VISUAL ART

An artistic smorgasbord at Chehalem Cultural Center

The fall Art Harvest tour is canceled, but the work of more than 40 Yamhill County artists who usually participate is displayed in Newberg

This year’s Art Harvest Studio Tour of Yamhill County has, predictably, been shut down by COVID-19. Ordinarily, the October event runs two weekends and allows the public access to dozens of artists’ studios, but for obvious reasons (in many cases the studio is located in the artist’s home) that aspect of the tour will need to wait until 2021, at least.

The Parrish Gallery of the Chehalem Cultural Center is showing the work of more than 40 Yamhill County artists through Sept. 19. Photo by: David Bates
The Parrish Gallery of the Chehalem Cultural Center is showing the work of more than 40 Yamhill County artists through Sept. 19. Photo by: David Bates

However, in recent years, the Chehalem Cultural Center has piggybacked on the event, offering a pre-tour preview of participating artists’ work in the flagship Parrish Gallery, and mercifully that hasn’t changed. The exhibition, curated by the center’s director of arts programs, Carissa Burkett, opened earlier this month with work by more than 40 artists from McMinnville, Dayton, Newberg, Amity, Dundee, Carlton, and Yamhill.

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Home is where the art is

When the pandemic forced the owners of Brumfield Gallery to pick between two locations, they chose their hometown of Astoria

Three years ago, when Jane and Mike Brumfield decided to open an art gallery, they found their loyalties divided. Cannon Beach, where Jane Brumfield worked for the Cannon Beach Arts Association, is known for its art scene and seemed the obvious choice. But the pair had called Astoria home since 2015 and were drawn by its authentic feel. Cannon Beach won the coin toss, but the Brumfields couldn’t help noticing the growing energy in Oregon’s oldest city.  

Jane and Mike Brumfield closed thier gallery in Cannon Beach to concentrate on their gallery in their home town of Astoria
Jane and Mike Brumfield closed their gallery in Cannon Beach to concentrate on their gallery in their hometown of Astoria. Photo courtesy: Brumfield Gallery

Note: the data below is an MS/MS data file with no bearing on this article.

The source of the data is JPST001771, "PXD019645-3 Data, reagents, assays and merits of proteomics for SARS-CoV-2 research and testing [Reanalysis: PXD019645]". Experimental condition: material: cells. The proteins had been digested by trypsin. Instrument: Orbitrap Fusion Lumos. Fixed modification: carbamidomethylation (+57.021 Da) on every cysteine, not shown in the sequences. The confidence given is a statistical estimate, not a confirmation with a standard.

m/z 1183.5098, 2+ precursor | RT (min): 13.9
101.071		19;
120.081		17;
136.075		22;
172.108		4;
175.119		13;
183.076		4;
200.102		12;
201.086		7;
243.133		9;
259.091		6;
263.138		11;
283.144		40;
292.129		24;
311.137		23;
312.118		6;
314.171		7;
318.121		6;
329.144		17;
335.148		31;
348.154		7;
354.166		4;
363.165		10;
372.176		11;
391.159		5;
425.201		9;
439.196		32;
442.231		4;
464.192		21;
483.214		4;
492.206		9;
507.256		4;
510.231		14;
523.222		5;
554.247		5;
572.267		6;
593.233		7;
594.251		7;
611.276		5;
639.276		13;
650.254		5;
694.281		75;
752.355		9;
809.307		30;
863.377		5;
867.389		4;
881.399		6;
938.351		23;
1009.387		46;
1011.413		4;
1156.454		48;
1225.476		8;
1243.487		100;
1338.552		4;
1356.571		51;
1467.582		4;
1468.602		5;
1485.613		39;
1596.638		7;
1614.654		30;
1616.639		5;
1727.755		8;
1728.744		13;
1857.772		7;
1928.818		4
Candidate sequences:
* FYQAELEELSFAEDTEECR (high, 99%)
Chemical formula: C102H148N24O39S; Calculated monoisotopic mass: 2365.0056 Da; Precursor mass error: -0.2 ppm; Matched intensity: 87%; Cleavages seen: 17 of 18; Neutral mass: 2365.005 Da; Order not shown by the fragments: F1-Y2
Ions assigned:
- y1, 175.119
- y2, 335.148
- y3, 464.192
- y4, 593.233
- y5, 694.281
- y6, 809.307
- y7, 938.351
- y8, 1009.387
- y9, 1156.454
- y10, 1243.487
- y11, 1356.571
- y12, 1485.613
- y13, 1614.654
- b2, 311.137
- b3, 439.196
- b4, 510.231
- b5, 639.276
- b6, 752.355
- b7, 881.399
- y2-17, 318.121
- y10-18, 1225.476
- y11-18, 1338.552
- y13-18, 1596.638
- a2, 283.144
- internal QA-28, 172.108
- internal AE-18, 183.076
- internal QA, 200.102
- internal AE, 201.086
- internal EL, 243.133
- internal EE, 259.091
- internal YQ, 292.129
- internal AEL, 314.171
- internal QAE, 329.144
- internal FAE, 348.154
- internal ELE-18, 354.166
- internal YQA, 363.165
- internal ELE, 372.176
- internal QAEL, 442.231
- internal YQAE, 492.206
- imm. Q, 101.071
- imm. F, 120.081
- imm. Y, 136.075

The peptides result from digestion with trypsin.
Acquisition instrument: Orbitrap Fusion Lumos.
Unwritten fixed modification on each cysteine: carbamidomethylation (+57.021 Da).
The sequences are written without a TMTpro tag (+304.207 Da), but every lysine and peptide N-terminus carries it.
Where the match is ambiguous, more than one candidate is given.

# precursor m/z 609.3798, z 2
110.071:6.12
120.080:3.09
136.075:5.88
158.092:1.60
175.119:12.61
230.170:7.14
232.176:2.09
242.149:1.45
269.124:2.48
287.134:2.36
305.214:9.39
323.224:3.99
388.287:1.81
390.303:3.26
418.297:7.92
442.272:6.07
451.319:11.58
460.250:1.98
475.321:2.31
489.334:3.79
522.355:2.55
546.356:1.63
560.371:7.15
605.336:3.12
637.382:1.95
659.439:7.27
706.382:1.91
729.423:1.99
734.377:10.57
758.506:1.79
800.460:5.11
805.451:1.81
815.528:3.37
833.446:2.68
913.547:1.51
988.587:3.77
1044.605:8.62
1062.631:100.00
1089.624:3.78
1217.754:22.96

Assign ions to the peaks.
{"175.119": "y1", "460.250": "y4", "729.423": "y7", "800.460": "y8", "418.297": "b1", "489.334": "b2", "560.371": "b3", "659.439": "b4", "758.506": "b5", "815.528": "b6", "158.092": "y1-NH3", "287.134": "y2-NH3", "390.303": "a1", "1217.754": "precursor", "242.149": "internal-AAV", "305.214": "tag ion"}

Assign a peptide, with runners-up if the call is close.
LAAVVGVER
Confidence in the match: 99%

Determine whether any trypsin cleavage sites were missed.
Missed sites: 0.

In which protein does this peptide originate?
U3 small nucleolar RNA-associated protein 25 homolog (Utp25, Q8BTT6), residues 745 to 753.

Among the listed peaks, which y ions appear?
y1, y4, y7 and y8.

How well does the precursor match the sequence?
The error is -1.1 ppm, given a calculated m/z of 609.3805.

“It was really tricky for us,” Jane Brumfield recalled. “Astoria has a slightly grittier edge, a more youthful vibe. Cannon Beach had such established galleries. We chose Cannon Beach over Astoria on that occasion. But there was always a bit of thought that we should have invested here in Astoria, where we live. The art scene is up and coming here.”

She added that Cannon Beach feels like a town based around tourism – although she does admire that. Astoria, on the other hand, has other industry. “It feels more like real life.”

So, they decided to open a second gallery in Astoria, where ships motor along the Columbia River and old Victorians color the hillside. It seemed the best of both worlds. Then came the pandemic and the shutdown of most businesses. And two galleries no longer seemed like such a smart idea.

The Brumfields closed the Cannon Beach shop, Image Gallery, but went ahead with plans for Astoria. Now the pair must navigate the world of social distancing and masking up. It’s no easy feat.

Brumfield Gallery opened in Astoria’s historic Occident Building just shy of a month ago, but every day seems to bring new questions, decisions, concerns.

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The Artists Series 4: Visual Artists

Ten more portraits in black and white by K.B. Dixon of Oregon artists who are helping to define what Portland and the state look like


TEXT AND PHOTOGRAPHS BY K.B. DIXON


This is the fourth installment of portraits in The Artist Series. The first two focused on Oregon writers. Part 3 and this installment, Part 4, focus on visual artists—the gifted, award-winning painters, sculptors, and photographers who have made invaluable contributions to the cultural life of this city and state, people whose legacies are destined to be part of our cultural history.

For an introductory look at their work, I refer you to their digital digs—their virtual ateliers.


STEPHEN HAYES: PAINTER


A “deft blending of representation and sheer abstraction underpins Hayes’s eminence as a supreme kind of painters’ painter in the Pacific Northwest.” – Sue Taylor, Art in America.

Examples of Hayes’s work can be found at the Elizabeth Leach Gallery and at https://www.stephenhayes.net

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Accounts to follow: Imagining the possible

Laura Weiler, Shanalee Hampton, and Laura Camila Medina's art will fill your Instagram feeds with hope for a better world

This is the fourth in a series of stories about outstanding Oregon-based artists to follow on Instagram. The series focuses on accounts that are regularly updated with engaging content and high-quality images that allow followers to enjoy artwork regardless of location. Curated by the artists themselves, Instagram accounts offer a relaxed opportunity to view completed and in-progress artwork and to get a glimpse into the artists’ ideas, process, and studio practices.